UK 'has to resist' opening up NHS to US in post-Brexit trade deal, warns former Tory health secretary

'What they will actually target is the process by which we control pharmaceutical pricing. That is where they will be pushing - we have to resist them'

Rob Merrick
Deputy Political Editor
@Rob_Merrick
Wednesday 05 June 2019 14:26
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Donald Trump says NHS is 'on the table' in post-Brexit trade deal

A former Conservative health secretary has agreed the NHS is under threat from a trade deal with the US after Brexit, warning: “We have to resist them.”

Andrew Lansley joined critics of Donald Trump’s call for the health service to be “on the table”, predicting a demand to open it up to giant US firms – ramping up the price of medicines in this country.

“It is quite clear that what they will actually target is the process by which we control pharmaceutical pricing,” Lord Lansley said.

“That is where they will be pushing. We have to resist them – otherwise there will be serious budget consequences.”

Conservative leadership contenders have dismissed the risk posed by the US president’s comments, most insisting the NHS will not be “up for sale”.

But Lord Lansley’s intervention highlights how experts agree the real danger is not to services – which must, controversially, already be offered to private firms, after changes introduced under David Cameron.

Instead, US negotiators have already said they will demand an end to NHS controls on medicine costs in favour of US-style direct-marketing of drugs.

Lord Lansley said Washington would seek to end the system where the National Institute for Clinical Excellence (NICE) negotiates discounts and rules some drugs are too costly.

He pointed out legislation had been passed in the US against such a system, adding: “The Americans don’t like this.

“They want prices to be controlled in a market context – whereas the NHS is a single buyer and the government has the power to control prices.”

Dr Sarah Wollaston, the former GP and now Independent Group MP, agreed the threat was real, not least because the UK, if Brexit goes ahead, would be going “cap in hand” for a deal with the US.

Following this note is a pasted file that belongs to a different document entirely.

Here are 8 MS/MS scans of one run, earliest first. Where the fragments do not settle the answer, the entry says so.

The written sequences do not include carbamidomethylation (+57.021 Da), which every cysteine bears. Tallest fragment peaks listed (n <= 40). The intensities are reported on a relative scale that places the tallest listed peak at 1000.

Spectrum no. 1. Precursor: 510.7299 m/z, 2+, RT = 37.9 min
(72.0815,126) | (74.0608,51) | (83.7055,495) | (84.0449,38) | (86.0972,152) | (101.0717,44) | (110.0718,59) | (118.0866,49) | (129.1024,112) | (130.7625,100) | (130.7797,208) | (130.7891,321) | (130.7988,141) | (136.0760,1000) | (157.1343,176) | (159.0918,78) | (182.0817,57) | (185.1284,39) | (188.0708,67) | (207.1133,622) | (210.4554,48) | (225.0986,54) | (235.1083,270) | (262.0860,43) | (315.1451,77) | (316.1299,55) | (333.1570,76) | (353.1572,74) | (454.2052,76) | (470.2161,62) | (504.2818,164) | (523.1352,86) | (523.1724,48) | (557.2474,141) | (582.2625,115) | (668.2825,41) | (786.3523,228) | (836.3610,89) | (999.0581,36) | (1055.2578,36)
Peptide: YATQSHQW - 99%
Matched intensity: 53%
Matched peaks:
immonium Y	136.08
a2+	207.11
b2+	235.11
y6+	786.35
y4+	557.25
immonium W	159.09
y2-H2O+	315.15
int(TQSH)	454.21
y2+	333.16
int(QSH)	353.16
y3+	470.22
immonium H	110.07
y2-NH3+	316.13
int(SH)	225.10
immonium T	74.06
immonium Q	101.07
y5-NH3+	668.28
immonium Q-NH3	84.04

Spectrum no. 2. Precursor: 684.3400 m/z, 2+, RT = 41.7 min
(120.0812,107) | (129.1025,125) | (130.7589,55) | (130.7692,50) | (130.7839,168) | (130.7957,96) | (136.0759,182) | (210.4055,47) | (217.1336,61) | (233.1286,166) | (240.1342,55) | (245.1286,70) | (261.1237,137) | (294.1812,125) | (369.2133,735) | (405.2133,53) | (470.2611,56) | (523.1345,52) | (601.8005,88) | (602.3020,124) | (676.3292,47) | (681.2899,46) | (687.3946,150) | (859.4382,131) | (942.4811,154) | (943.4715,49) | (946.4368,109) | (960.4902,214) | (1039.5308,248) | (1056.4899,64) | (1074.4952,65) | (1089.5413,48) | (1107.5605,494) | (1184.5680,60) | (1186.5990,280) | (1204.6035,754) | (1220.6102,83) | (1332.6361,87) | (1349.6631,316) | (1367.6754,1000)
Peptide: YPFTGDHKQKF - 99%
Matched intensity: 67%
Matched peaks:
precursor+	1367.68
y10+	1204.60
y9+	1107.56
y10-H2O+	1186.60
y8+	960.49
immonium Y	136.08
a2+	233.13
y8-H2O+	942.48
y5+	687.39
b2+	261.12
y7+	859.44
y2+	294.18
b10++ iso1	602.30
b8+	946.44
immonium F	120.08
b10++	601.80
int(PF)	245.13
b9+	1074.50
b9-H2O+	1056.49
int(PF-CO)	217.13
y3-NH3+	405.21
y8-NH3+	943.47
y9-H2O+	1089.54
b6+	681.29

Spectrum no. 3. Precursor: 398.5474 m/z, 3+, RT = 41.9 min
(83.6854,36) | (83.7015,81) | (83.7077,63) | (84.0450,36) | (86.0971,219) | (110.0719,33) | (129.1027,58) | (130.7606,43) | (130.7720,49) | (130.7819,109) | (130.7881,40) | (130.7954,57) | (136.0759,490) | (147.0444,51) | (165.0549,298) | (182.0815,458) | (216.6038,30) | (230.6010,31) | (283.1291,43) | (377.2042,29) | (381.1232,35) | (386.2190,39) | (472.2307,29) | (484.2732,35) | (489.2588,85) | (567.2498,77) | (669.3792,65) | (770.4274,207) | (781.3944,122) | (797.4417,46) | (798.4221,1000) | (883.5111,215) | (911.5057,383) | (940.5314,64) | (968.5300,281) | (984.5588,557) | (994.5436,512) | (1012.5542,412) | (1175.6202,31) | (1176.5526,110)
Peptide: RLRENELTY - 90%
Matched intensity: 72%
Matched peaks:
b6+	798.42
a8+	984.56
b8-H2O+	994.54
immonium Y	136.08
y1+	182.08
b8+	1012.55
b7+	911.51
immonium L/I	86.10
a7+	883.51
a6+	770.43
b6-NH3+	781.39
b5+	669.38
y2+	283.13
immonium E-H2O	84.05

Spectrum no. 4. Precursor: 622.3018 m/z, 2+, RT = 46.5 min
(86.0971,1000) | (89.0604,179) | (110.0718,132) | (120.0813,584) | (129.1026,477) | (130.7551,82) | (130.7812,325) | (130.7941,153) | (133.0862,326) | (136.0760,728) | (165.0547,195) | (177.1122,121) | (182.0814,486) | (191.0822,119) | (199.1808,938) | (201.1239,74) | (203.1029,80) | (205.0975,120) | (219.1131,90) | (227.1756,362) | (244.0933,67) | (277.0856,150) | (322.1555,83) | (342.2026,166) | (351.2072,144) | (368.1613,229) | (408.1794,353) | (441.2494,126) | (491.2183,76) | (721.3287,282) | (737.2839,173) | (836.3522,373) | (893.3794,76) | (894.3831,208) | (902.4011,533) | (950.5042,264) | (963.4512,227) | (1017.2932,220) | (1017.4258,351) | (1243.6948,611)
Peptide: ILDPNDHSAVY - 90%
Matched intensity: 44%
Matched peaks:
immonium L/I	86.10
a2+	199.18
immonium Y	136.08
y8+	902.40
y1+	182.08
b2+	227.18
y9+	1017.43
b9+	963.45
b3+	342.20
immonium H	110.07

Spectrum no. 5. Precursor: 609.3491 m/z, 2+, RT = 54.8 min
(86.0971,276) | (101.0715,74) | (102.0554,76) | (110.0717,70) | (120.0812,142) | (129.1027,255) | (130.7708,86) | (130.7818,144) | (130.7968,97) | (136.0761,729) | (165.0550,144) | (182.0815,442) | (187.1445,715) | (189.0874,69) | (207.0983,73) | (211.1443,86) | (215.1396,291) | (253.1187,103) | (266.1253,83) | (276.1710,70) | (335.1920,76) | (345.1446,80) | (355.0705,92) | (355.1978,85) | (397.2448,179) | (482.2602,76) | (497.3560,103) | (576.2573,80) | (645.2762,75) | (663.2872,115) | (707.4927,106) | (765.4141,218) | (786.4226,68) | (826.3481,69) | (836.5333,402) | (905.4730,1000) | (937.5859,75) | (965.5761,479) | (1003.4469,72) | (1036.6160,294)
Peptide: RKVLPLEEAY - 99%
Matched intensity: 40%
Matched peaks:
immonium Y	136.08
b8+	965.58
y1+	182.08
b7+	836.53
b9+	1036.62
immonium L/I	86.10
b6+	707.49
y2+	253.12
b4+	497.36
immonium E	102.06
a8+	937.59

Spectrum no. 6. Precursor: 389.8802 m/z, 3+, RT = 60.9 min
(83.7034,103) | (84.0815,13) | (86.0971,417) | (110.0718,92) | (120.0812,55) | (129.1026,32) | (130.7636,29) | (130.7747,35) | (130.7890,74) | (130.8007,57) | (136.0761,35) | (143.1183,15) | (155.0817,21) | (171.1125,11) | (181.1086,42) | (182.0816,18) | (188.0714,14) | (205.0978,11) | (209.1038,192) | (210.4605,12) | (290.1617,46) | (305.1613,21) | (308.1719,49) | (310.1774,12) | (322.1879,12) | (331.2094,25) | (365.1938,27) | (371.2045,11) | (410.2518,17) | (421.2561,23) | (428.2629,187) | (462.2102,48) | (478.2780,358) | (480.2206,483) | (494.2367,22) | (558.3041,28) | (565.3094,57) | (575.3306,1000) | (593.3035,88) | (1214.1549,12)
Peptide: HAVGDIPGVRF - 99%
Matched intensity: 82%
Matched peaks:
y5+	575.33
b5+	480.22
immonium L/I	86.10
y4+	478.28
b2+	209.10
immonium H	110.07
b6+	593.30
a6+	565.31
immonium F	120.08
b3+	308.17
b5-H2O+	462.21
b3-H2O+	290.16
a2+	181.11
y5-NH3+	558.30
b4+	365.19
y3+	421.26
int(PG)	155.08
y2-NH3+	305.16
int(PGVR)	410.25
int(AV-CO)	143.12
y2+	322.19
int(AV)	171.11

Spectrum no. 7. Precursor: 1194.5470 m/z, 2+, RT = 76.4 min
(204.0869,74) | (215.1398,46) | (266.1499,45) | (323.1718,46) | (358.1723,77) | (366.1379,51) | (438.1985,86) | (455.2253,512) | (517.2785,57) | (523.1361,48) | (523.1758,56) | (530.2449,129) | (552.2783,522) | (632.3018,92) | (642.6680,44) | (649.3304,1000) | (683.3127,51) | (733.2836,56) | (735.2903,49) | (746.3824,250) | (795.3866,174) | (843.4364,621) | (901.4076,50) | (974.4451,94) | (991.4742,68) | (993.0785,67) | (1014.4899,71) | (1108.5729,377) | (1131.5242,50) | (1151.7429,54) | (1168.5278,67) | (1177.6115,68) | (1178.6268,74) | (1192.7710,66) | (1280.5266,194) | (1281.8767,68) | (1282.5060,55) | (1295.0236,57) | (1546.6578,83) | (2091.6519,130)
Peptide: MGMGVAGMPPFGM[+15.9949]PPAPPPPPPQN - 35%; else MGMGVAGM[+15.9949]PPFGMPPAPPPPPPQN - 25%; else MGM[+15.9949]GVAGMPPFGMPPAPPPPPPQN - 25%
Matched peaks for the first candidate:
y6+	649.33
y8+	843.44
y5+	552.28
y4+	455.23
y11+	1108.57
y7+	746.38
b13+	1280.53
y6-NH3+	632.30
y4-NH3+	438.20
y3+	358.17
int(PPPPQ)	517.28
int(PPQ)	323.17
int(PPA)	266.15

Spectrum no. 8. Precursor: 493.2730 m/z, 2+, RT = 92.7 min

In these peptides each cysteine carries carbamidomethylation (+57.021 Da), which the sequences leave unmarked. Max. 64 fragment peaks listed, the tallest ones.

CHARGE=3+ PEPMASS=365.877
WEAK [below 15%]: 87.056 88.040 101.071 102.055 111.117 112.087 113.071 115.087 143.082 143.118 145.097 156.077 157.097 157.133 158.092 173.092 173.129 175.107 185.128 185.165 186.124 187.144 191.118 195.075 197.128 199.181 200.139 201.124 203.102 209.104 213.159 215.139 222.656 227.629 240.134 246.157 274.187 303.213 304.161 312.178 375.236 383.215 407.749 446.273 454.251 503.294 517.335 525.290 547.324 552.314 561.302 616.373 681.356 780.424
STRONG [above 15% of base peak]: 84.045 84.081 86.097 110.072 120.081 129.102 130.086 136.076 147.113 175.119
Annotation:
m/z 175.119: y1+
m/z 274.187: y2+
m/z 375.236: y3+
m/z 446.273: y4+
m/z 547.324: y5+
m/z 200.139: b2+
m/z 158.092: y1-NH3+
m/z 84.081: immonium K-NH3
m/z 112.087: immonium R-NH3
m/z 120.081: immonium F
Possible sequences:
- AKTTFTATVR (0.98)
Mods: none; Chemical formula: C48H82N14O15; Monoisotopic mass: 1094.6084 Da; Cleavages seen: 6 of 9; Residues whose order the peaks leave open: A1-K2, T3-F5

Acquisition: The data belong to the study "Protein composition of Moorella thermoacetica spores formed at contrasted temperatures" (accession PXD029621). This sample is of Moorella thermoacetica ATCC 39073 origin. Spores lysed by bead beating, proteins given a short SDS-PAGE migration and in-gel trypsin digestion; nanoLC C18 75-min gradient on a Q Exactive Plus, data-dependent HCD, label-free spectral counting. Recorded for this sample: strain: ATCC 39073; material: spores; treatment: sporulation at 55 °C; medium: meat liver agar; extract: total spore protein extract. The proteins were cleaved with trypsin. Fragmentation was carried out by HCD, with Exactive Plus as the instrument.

She pointed out that the NHS’ drugs bill had already soared from £4.2bn in 2010 to £9.2bn last year, even while it had a “strong hand in negotiating the best possible price”.

“This is a very serious issue,” Ms Wollaston warned, “if those kinds of deals are scrapped, the implications for costs for the NHS would be extraordinary.

“If we are in a position where we are having to go cap in hand to the US for a trade deal, there is a risk they would use that muscle.”

Ms Wollaston called for all the leadership contenders to “explicitly say drug pricing will not be on the table”.

Many had been quick to react to Mr Trump’s incendiary comments, but without referring directly to issue of dug prices.

Matt Hancock, the health secretary, tweeted: “Dear Mr President. The NHS isn't on the table in trade talks - and never will be. Not on my watch.”

He was swiftly followed by both no-deal hardliner Dominic Raab and pro-Final Say referendum Sam Gyimah.

The US has pressed for demanding liberalisation of drug pricing in previous trade negotiations with Australia and New Zealand, only to back away.

However, some experts believe that – because of the NHS’s global significance and market power – Washington will push the UK harder, if Brexit goes ahead.

A negotiating strategy released in February set out the demand to “provide full market access for US products” in health – as one of several hard-headed stances.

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